tornado F2/F3

Cold war, Korea, Vietnam, and Desert Storm - up to and including for example the A-10, F-15, Mirage 200, MiG-29, and F-18.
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basher54321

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Unread post08 Apr 2020, 13:16

hornetfinn wrote:Also those RAF F-4 fighters were getting old and needed replacement fairly soon anyway. Besides I don't think F-4 could be upgraded with even remotely similar radar performance and range/endurance that Tornado ADV had. Upgrades for F-4 then had AN/APG-65/66 level radars and those are clearly less capable than AI.24 for long range BVR combat against bombers.




Yes the first part is certainly true - Ian Black had written they were 5000+ hour frames when they were retired. Yes there were plans to upgrade them but they would never have been considered replacements for the F.3 - it was always the other way around regardless.

Have seen claims it had twice the endurance of the F-4 but nothing concrete on what the reality was.
Last edited by basher54321 on 08 Apr 2020, 13:32, edited 1 time in total.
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Unread post08 Apr 2020, 13:31

hornetfinn wrote:Basically Phoenix listened to radar signals from AN/AWG-9 or AN/APG-71 and used that for guidance as data link solutions at the time were not good enough. So when F-14 radar was scanning in TWS mode, AIM-54s would use those target returns for guidance. Then when closer to target, they would switch to active-radar homing for terminal guidance. So F-14 radar could search and track multiple targets the whole time in TWS mode. Phoenix would get SARH updates every two seconds as F-14 radar does a single scan in those two seconds. So the missile received only a short illumination from the target during SARH phase, hence called something like "Sampled Data Semi-Active". Not nearly enough for terminal homing definitely, but good enough for initial guidance.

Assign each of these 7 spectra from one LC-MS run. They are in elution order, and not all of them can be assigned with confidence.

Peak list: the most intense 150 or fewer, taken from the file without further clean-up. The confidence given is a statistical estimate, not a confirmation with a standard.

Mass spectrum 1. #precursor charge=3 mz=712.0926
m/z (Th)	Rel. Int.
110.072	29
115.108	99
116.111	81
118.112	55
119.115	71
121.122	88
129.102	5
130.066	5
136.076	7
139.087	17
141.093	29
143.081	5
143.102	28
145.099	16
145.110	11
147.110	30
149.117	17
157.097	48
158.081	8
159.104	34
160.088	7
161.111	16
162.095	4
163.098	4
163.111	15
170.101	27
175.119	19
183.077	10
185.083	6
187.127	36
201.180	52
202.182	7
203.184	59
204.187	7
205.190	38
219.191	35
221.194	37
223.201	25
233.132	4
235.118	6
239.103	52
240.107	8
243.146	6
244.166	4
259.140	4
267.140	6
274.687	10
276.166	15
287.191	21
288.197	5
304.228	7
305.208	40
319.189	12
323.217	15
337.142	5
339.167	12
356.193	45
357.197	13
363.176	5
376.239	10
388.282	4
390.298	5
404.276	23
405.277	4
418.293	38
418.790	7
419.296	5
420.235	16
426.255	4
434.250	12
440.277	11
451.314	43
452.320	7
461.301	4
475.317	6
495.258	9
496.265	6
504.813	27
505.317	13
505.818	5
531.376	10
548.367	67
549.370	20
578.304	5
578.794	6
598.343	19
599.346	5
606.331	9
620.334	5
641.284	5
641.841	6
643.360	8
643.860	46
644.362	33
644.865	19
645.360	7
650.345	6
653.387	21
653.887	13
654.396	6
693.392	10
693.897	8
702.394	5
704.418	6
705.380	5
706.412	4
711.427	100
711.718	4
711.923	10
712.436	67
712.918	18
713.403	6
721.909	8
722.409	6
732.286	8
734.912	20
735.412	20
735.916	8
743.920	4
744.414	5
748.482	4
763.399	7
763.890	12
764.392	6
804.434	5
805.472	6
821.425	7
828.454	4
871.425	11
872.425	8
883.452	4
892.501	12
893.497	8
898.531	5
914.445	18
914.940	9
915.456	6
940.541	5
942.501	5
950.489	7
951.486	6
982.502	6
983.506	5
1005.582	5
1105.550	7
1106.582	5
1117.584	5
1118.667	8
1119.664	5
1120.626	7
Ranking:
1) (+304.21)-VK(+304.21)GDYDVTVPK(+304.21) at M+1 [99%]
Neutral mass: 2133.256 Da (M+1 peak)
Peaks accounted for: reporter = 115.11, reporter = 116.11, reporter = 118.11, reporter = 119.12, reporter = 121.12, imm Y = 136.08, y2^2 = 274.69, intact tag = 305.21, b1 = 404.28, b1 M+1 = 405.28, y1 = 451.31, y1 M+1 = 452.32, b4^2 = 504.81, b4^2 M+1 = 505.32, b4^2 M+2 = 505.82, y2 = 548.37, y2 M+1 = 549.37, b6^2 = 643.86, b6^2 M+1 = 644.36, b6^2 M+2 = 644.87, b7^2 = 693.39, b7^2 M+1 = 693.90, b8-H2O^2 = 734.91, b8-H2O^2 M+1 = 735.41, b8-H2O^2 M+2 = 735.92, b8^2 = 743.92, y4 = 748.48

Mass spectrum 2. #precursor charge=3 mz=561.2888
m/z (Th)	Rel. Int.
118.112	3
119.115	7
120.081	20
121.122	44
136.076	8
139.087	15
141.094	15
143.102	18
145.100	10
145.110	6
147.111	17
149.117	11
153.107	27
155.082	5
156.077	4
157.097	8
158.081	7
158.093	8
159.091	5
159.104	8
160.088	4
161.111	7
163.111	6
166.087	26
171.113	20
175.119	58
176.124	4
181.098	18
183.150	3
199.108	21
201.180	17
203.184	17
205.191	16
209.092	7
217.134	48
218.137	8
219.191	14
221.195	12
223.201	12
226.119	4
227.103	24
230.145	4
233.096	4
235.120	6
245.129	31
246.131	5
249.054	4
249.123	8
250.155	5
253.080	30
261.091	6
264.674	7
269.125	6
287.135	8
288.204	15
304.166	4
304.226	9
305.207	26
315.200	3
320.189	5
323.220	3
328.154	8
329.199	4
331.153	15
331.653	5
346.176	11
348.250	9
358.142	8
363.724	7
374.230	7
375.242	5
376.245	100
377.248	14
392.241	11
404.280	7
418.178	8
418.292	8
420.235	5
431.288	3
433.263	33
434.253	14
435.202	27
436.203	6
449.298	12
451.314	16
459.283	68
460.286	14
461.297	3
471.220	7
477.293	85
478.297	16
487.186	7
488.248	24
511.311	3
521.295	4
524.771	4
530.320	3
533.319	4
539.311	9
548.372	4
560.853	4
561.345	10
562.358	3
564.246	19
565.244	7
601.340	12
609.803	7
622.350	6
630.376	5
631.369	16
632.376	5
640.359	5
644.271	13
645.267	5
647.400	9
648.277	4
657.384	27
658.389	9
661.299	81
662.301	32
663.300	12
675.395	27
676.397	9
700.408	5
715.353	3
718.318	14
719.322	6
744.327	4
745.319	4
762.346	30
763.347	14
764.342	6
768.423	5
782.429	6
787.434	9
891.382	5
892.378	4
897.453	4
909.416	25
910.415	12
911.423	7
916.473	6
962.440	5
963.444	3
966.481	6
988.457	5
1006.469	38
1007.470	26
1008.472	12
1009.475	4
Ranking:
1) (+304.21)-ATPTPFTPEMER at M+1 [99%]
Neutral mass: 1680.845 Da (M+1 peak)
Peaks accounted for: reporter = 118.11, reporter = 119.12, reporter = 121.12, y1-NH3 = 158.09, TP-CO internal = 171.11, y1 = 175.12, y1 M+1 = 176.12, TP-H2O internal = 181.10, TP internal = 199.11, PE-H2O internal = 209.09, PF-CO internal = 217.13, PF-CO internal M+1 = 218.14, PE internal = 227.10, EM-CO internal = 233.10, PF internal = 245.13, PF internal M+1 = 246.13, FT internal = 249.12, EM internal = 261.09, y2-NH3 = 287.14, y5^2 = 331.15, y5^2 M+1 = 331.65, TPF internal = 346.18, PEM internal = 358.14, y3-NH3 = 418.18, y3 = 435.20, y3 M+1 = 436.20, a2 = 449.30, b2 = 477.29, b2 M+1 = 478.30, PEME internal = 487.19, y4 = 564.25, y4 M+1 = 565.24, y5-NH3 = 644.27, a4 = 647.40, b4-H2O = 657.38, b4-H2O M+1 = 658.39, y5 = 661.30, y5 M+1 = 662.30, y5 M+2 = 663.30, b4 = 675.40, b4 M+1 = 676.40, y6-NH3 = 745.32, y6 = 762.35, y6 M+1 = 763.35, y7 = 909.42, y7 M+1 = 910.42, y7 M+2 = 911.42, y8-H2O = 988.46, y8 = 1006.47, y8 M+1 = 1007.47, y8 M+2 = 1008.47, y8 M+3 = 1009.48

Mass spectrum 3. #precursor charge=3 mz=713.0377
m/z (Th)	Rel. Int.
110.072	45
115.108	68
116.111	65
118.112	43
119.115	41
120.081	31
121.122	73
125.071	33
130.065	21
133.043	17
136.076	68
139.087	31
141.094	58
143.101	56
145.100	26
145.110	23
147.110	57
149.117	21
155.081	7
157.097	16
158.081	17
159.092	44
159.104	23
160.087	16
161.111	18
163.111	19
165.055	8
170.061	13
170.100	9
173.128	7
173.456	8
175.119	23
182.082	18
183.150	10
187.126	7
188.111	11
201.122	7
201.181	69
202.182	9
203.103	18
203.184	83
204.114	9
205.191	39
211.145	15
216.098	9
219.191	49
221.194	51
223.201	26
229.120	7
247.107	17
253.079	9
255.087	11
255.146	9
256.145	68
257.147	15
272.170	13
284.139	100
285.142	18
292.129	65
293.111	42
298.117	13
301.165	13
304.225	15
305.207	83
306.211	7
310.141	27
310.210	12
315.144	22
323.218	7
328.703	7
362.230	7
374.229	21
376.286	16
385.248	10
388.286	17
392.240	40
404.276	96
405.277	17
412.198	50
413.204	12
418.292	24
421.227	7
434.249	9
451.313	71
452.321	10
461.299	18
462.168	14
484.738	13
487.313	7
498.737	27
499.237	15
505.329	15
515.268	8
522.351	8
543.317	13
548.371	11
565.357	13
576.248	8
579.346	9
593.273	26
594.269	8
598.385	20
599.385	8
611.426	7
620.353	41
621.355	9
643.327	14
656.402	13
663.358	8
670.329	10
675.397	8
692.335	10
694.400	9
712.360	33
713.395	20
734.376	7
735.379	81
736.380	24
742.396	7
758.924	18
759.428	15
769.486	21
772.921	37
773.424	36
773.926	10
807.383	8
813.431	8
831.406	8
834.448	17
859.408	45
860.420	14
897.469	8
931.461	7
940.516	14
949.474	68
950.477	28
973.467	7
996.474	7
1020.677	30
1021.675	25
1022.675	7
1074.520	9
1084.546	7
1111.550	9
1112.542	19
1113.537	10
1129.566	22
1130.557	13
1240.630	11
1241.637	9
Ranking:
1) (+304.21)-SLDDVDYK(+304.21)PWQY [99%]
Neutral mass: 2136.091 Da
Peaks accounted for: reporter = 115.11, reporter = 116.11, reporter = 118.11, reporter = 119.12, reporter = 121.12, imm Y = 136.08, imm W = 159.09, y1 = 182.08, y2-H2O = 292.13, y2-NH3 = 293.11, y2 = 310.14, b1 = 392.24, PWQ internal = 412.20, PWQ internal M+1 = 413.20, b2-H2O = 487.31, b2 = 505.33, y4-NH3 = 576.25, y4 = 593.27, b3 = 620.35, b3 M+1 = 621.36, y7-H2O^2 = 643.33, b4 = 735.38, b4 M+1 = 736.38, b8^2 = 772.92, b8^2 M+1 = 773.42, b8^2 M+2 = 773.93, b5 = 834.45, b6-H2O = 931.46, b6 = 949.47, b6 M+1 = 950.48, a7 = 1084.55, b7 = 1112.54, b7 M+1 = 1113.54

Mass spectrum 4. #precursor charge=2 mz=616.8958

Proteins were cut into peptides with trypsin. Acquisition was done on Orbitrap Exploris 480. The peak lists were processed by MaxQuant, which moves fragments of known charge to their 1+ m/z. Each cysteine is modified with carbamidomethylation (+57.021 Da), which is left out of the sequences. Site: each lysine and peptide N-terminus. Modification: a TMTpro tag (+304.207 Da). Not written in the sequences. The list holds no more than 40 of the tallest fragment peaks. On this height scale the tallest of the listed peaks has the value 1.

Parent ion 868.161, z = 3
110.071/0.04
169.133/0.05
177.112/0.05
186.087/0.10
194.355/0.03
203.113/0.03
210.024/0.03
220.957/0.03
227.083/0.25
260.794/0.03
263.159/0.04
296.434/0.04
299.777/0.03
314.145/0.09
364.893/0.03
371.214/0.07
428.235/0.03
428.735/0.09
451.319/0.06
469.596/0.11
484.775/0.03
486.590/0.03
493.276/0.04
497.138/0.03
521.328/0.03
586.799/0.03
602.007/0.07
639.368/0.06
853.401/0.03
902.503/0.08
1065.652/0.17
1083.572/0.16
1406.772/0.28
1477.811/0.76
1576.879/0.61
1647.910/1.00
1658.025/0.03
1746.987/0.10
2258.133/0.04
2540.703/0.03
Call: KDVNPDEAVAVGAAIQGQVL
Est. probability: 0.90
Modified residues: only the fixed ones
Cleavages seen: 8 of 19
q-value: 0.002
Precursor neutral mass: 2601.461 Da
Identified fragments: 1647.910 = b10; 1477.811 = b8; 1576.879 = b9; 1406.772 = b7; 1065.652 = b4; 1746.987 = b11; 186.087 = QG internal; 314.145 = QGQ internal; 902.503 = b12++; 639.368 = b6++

That is useful thank you - clears up where that mode is used. The modes listed for the AIM-54 include Sampled Data Semi-Active, Continuous Semi Active mode, Active and HOJ. It looks like the Continuous Semi-Active mode can only be used to guide an AIM-54A at a single target.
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Unread post08 Apr 2020, 16:10

Not trying to go off topic, but isn't that article incorrect? The world's greatest living jet ace is Giora Epstein with 17 kills.

edit: Upon further examination, one of Epstein's kills apparently was a helicopter.
Last edited by f-16adf on 08 Apr 2020, 18:13, edited 1 time in total.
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madrat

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Unread post08 Apr 2020, 16:16

basher54321 wrote:That is useful thank you - clears up where that mode is used. The modes listed for the AIM-54 include Sampled Data Semi-Active, Continuous Semi Active mode, Active and HOJ. It looks like the Continuous Semi-Active mode can only be used to guide an AIM-54A at a single target.